|Nature of payment||Companies (%)||Individuals (%)|
|Interest, dividends and rents (includes payments for hire of equipment)||10||10|
|Commission, consultancy, technical, professional, Management service fees||10||5|
|Construction/building and related services||5||5|
|All types of contracts and agency arrangement other than outright sale in the ordinary course of business||5||5|
In most cases it is clear and obvious whether a payment does or does not fall within the prescribed categories, however, the drafting can sometimes leave something to be desired with the possibility of fees falling into more than one category.
In situations that involve the manufacturer delivering its normal products to its distributors and dealers for sale, the monies due to the manufacturer will not be liable to withholding tax, because such payments are regarded as transactions in the ordinary course of business of the manufacturer. On the other hand, the commission earned by the distributors and or dealers are subject to withholding tax.
Does a foreign company have to register for VAT?
The Nigerian VAT Act requires a non-resident company that “carries on business in Nigeria” to register for VAT using the address of the local business with which it is trading as its correspondence address. This requirement has been the subject of recent litigation.
The provision effectively operates by way of a deemed self-supply for VAT purposes by the local business. The non-resident company is required to add VAT (5%) when invoicing the local business who then withholds the VAT element from the amount to be paid to the non-resident company for remittance to the tax authorities.
With the adoption of World Bank indicators and some home-grown initiatives, Nigeria climbed 24 places in the World Bank ease of doing business rankings and it presently occupies number 145
Are there any specific regulations or aspects clients are unaware about, when regarding double tax treaties? What jurisdictional relations are strong with Nigeria in regards to this?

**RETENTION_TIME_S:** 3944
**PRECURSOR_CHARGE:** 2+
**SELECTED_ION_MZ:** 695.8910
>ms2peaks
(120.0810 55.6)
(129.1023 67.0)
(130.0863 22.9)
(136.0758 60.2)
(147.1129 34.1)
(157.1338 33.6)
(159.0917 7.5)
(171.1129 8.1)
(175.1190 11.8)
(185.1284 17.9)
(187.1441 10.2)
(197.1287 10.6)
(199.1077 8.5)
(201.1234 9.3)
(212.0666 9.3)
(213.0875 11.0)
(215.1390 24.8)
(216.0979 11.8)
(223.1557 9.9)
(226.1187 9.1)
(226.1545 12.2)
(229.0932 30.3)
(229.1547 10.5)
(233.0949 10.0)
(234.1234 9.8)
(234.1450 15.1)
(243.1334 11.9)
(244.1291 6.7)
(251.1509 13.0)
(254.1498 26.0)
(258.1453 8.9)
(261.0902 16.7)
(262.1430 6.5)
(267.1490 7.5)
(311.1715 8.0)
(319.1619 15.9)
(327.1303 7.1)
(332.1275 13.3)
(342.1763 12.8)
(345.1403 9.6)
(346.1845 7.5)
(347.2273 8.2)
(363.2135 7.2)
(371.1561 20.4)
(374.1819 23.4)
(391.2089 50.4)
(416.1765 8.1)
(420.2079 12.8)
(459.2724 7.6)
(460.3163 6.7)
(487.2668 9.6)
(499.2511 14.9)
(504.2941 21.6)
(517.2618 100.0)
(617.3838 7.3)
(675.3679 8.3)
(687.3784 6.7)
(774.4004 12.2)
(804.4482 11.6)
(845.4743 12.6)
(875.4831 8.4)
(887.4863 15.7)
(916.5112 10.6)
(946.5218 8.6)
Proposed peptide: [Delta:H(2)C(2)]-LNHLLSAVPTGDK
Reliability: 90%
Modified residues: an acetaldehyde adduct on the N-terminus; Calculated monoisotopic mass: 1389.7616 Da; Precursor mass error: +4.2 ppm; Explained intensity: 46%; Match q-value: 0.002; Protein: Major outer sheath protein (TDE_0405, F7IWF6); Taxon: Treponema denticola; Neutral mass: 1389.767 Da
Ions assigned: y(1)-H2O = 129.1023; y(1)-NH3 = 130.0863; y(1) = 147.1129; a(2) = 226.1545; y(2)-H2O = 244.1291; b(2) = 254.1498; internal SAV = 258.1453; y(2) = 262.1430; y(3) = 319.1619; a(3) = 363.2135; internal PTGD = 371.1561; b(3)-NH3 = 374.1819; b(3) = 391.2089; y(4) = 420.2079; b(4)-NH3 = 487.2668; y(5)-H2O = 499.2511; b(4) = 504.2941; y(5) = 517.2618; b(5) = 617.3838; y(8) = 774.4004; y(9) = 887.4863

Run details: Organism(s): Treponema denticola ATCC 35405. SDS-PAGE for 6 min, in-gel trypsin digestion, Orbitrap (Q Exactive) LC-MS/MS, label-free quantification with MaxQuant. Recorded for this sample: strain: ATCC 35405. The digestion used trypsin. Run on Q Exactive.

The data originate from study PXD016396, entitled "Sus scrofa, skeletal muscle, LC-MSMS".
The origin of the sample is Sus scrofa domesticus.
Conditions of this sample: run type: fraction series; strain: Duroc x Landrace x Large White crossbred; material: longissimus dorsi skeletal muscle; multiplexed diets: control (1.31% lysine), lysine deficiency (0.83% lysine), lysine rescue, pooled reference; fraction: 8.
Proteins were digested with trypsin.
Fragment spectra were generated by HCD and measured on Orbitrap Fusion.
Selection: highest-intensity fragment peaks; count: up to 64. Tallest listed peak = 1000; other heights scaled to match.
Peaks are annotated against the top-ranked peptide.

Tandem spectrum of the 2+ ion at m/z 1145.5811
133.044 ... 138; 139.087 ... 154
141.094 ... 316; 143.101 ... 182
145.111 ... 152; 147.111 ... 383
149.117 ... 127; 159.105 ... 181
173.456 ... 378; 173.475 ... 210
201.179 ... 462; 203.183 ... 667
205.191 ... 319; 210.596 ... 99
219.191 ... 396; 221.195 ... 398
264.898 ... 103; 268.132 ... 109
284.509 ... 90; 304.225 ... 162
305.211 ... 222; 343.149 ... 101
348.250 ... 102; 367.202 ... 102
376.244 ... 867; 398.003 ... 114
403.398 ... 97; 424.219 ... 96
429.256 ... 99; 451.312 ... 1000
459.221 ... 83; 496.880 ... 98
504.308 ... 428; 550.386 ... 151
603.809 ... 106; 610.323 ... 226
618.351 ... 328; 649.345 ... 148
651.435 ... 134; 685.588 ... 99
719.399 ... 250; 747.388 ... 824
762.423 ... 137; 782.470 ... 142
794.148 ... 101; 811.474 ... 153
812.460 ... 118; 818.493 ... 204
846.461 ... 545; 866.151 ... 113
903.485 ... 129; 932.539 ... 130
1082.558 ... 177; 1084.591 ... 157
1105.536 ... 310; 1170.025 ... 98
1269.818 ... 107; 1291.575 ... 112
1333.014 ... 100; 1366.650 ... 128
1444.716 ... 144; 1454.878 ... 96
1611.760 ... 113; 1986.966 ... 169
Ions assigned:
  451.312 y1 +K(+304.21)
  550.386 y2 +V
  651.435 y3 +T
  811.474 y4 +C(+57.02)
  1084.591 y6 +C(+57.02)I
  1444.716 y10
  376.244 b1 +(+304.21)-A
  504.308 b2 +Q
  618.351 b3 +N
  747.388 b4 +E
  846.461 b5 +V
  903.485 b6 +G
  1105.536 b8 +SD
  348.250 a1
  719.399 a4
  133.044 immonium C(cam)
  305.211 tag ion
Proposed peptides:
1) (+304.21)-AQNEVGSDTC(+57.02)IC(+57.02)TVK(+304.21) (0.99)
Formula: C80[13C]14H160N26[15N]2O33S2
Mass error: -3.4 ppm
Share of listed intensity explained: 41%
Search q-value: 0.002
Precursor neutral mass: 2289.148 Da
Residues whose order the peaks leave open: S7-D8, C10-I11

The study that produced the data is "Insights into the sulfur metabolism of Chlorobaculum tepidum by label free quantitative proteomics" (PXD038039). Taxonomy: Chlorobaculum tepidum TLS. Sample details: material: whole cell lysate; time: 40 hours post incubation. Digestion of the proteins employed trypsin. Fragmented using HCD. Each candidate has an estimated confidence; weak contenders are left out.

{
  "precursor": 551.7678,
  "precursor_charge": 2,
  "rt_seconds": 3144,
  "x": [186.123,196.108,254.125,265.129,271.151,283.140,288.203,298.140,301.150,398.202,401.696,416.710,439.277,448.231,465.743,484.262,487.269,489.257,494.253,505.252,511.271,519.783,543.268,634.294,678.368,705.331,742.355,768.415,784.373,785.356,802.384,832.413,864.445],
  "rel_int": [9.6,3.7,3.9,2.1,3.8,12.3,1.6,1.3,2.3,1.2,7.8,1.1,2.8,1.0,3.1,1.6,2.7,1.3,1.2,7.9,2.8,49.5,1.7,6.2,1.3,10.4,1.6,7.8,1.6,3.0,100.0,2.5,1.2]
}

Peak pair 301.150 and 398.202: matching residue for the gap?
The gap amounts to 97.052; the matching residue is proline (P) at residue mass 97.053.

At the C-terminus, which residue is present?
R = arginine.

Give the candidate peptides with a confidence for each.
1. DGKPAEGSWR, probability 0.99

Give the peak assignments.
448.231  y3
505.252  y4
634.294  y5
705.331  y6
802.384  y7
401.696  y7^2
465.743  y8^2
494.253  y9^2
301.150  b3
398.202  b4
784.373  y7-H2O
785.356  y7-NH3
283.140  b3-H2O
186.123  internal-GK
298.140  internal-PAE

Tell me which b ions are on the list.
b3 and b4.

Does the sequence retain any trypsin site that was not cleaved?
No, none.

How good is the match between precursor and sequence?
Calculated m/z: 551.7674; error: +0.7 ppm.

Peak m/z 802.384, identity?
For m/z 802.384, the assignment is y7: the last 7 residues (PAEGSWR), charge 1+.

Nigeria has entered Double Taxation Treaties with several countries most of which are formulated in line with the OECD (Organisation for Economic Cooperation and Development) Model Tax Convention.
Specifically, Nigeria has entered into Double tax treaties with several countries including amongst others, Belgium, France, Canada, United Kingdom, Singapore, China, Mauritius, Spain. Nigeria has no Double Tax treaty with the United States of America, despite the cordial relationship between the countries and the fact that many American companies conduct business in Nigeria and the high population of Nigerians resident in the United States.
The taxes typically covered by the Double Tax treaties are the familiar ones of Personal Income Tax, the Companies Income Tax, the Petroleum Profits Tax and the Capital Gains Tax. However, the education tax or Tertiary Education Tax was included in the treaties entered with Spain, China, South Africa, Mauritius, and in the case of Singapore, the information technology levy was also included. However, most of the other countries identify few taxes as their existing taxes. Only the United Kingdom identified taxes similar to that of Nigeria i.e. Income tax, corporation tax, Capital gains tax, Petroleum revenue tax.
Where a Double Tax treaty applies the rate of withholding tax to be charged on incomes derived from dividends, interest and royalties that accrue to persons and companies in counterparty countries, is the reduced rate of 7.5%. However, in some treaties, this reduction might be subject to restrictions. For example, the recipient of a dividend may be required to hold directly at least 10% of the capital of the company paying the dividends in order to qualify for the reduced withholding tax.
The need to reverse decades of infrastructural under-investment and internal governance roadblocks has been identified by the present administration. With the adoption of World Bank indicators and some home-grown initiatives, Nigeria climbed 24 places in the World Bank ease of doing business rankings and it presently occupies number 145. The goal is to reach top 100 status by the year 2020 and top 50 by the year 2025. All of these factors suggest that this is a good time to do business with Nigeria.
Dele Ogun is a Partner, and Idowu Ibrahim is an Associate, at OGUN The Law Firm who are experts in the tax and inward investment laws of Nigeria.
Dele Ogun was called to the Bar in 1985 and has been in practice as a Solicitor since 1995.He obtained his LLB from London Metropolitan University in 1984 and his LL.M in Company and Commercial Law from the London School of Economics in 1987. He attended the Inns of Court School of Law for his call to the English Bar in 1985 and the Chartered Institute of Taxation to become a Chartered Taxation Practitioner.
OGUN The Law Firm
Emmanuel Akinlade Chambers
16A Babatunde Kuboye St
Lekki 1, Lagos